“Let’s start with the crickets in brie and then move onto the carp ribs. I think that makes sense,” opined a woman at a table adjacent to the bar. “The crickets are kind of like the cracker in this case, right?”
And so went the conversation on a balmy Friday night at Prey, the 1 Hotel’s new sustainable sushi rooftop pop-up. Conceived by James-Beard-nominated chef Bun Lai, Prey’s concept is simple: eco-eating. And with less than two weeks left in its all-too-short run, the pop-up isn’t exhibiting any signs of creative fatigue—or failing to provide superb date-night conversation fuel.
Everything seems to be coming up “eco” these days—and the culinary scene isn’t immune to the trend. But Mr. Lai isn’t just exploring the overdone farm-to-table movement here. His aim is to reverse some of the damage that humans have inflicted on the predator/prey relationship by putting invasive species on the menu, along with local sustainable seafood and items that are indigenous to Florida—most of which he hunts, dives for or forages himself.
“It’s not enough to make food that is tasty and beautiful,” he said. “Food must also nourish and revitalize our bodies and souls, while helping restore balance to our profoundly suffering planet. I am fortunate to have partners for this pop-up that share in my culinary vision.”
The affinity for conscious eating is a family affair. His mother, a nutritionist by trade, launched a catering company from what was then the family’s small apartment that eventually became Miya’s, a wildly successful, 35-years-and-counting experiment in sustainable eating. Located in New Haven, Conn., Miya’s is owned and operated by Mr. Lai, and bills itself as “the birthplace of sustainable sushi.”
It’s light and satisfying and full of complex textures and tastes—the type of meal suited to Alice Waters acolytes, with a South Beach aesthetic.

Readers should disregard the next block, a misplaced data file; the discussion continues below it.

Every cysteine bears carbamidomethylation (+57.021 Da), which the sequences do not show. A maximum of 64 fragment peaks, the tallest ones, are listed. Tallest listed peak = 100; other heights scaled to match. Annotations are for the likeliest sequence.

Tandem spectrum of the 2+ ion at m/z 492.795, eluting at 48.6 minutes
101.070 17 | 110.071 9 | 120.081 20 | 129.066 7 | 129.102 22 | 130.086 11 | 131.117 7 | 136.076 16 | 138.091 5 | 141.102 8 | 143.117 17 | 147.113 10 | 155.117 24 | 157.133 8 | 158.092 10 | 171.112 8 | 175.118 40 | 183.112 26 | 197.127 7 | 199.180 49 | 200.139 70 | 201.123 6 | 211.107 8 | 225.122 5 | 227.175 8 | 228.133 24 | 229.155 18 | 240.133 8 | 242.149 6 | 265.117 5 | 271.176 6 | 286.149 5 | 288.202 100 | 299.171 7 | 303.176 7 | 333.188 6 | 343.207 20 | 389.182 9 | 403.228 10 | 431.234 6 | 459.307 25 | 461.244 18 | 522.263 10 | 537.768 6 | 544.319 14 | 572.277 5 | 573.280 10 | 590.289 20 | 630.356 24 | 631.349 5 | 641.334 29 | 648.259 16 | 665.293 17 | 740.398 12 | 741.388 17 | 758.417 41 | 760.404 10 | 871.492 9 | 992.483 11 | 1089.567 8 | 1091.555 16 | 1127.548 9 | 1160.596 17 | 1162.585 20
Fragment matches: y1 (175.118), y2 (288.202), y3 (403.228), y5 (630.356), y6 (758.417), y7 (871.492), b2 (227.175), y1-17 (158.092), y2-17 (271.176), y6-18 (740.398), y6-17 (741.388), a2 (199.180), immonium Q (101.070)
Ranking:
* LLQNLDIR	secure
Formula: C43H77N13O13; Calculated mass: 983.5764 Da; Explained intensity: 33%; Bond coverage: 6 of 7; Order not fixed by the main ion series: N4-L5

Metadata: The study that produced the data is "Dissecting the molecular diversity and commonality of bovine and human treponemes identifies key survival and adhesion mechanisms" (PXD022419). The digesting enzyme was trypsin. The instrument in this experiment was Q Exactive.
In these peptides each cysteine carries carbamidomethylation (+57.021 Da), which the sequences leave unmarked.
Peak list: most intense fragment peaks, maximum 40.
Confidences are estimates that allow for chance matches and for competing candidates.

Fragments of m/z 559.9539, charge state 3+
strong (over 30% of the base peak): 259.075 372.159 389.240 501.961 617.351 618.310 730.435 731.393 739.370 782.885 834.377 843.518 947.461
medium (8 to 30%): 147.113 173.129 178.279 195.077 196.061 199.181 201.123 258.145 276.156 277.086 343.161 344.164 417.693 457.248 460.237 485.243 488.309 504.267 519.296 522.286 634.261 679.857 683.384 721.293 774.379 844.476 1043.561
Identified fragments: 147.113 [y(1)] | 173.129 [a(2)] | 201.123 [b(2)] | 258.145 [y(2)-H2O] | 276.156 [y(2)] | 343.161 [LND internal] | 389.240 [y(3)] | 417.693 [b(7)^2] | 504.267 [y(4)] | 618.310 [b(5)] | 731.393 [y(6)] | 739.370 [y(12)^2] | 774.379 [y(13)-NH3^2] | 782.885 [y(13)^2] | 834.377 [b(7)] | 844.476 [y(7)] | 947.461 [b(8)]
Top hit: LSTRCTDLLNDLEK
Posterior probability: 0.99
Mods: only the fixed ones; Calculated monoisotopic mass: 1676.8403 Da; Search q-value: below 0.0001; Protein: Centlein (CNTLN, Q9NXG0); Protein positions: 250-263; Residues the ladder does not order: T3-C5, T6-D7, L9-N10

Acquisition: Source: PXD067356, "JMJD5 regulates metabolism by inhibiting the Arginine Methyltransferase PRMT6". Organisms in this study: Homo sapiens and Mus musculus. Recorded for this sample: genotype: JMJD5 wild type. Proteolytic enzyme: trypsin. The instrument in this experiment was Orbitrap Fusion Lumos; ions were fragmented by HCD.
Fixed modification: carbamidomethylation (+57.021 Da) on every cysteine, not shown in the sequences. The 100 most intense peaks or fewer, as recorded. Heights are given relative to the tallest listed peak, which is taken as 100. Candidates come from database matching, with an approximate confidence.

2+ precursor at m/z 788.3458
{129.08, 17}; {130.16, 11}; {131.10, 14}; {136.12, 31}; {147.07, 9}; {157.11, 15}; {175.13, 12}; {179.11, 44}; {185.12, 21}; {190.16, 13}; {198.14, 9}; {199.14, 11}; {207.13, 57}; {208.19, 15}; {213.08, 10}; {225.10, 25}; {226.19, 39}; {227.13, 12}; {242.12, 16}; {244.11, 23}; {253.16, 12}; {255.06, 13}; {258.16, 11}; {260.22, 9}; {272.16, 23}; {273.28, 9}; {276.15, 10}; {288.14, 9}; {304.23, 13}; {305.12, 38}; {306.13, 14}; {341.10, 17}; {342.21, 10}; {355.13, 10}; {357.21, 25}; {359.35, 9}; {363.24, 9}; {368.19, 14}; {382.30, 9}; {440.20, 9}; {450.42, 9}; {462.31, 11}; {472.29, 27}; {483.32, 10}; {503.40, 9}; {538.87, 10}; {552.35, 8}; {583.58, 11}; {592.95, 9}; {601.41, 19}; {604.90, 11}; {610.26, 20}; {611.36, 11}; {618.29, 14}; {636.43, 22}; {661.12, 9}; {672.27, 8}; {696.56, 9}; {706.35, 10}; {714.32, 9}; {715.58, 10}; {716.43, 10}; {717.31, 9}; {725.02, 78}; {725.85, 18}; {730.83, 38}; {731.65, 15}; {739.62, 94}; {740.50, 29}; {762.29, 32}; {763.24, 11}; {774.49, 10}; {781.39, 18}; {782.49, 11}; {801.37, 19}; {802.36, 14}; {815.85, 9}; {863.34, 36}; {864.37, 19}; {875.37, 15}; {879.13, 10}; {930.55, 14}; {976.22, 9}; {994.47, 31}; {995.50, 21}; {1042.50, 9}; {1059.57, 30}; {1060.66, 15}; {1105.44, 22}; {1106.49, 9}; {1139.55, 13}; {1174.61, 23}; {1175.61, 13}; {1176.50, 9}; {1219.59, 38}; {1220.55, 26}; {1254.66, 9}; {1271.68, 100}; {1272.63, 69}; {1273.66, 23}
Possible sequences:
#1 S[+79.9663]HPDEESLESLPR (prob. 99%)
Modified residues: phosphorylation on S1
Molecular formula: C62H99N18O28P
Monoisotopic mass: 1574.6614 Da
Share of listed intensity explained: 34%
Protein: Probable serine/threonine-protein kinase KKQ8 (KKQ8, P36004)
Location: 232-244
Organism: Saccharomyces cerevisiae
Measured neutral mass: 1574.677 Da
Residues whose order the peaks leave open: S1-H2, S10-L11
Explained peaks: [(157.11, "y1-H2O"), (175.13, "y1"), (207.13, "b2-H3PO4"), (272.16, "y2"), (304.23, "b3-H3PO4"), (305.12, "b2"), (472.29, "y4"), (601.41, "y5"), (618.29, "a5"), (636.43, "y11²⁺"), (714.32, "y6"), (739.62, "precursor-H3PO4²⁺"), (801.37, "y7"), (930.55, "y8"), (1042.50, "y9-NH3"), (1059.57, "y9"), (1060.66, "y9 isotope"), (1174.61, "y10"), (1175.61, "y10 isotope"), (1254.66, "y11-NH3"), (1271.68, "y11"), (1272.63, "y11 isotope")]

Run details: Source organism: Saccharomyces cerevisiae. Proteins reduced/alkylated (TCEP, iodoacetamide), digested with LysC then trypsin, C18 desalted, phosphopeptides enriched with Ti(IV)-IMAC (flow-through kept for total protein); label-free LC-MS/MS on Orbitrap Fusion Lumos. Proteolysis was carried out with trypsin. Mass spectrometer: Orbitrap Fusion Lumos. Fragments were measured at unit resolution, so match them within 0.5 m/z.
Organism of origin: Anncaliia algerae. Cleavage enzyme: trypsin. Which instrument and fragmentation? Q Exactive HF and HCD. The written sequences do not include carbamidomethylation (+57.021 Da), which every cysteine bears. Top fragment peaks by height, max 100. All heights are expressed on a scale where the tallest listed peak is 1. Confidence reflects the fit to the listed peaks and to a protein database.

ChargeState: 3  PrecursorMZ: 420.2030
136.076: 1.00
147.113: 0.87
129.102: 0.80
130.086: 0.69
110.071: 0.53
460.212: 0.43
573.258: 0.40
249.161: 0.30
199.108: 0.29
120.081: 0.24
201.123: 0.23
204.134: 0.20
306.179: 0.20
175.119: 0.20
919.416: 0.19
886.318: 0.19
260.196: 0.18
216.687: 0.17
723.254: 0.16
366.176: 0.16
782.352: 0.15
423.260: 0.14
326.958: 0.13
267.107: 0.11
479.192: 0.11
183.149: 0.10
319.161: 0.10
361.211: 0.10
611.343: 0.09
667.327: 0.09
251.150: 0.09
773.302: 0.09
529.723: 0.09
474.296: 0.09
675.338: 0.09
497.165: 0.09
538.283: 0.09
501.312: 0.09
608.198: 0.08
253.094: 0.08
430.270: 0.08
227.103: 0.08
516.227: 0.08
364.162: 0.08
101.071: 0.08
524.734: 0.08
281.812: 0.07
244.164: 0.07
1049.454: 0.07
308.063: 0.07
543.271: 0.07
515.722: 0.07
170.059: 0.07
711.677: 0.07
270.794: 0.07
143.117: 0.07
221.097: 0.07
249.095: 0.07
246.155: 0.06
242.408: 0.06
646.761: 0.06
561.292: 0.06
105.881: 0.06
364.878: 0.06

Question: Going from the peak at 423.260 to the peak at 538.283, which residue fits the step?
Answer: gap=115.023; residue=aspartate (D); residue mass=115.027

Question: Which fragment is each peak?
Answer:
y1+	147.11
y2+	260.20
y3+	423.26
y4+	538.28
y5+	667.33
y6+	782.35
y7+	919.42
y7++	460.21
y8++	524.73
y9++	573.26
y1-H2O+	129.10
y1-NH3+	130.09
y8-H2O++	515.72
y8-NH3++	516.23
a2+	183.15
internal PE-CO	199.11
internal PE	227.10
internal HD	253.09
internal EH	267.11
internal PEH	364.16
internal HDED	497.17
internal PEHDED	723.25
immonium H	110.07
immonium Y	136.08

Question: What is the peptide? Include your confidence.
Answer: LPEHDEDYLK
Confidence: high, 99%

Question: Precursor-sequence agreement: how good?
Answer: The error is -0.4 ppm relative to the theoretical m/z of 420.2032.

Now, Mr. Lai has brought that affinity to the 1 Hotel rooftop. A stunning affair located 18 stories above the sands of South Beach, Prey boasts white couches set against reclaimed wood, with swaying palms overhead. At night, ocean and sky form an inky horizon, making one indistinguishable from the other, and accentuating the impossibly turquoise
And it’s a curious feast, to be sure. It’s light and satisfying and full of complex textures and tastes—the type of meal suited to Alice Waters acolytes, with a South Beach aesthetic. Veggies get their day in the sun (or moonlight) with the Sargasso Salad, a slightly sweet mix of wild and cultivated seaweed, and the Karma Virtue Chickenots, a crispy counterpoint to the seaweed that is composed of sesame-marinated vegan “chicken” made from amaranth, peas and organic soy beans. Lionfish, an invasive species that is overtaking coastal waters along the U.S. eastern seaboard, takes on new life here as thinly sliced sashimi. Ribs from the better-known invasive species, Asian Carp, are baked in a ginger-guava sauce, creating a transformed into a delightfully unique dish. Sushi aficionados will find solace in pole-caught Washington state albacore tuna, which tops a traditional roll filled with Florida shrimp and avocado.
For heartier appetites, the Cerdo Imperialisita fits the bill. Here, roasted pork from invasive hogs is wrapped in potato skin and topped with cheese, curry and a sunny-side-up quail egg. But it’s the Crickleberry Brie, which combines organic crickets with hormone-free cow’s milk cheese, that will excite the adventurous of palate. Sake is the potable of choice here, like the Chinese Firecracker, which is infused with cayenne pepper, lemon, lime and cane sugar. Those who prefer their sake in cocktail form are well served. The Bonobo Boom Boom Juice mixes the aforementioned Firecracker with tequila and passionfruit, drawing its name from the prolific and complex sex life of the Bonobo monkey. But hey, what’s in a name?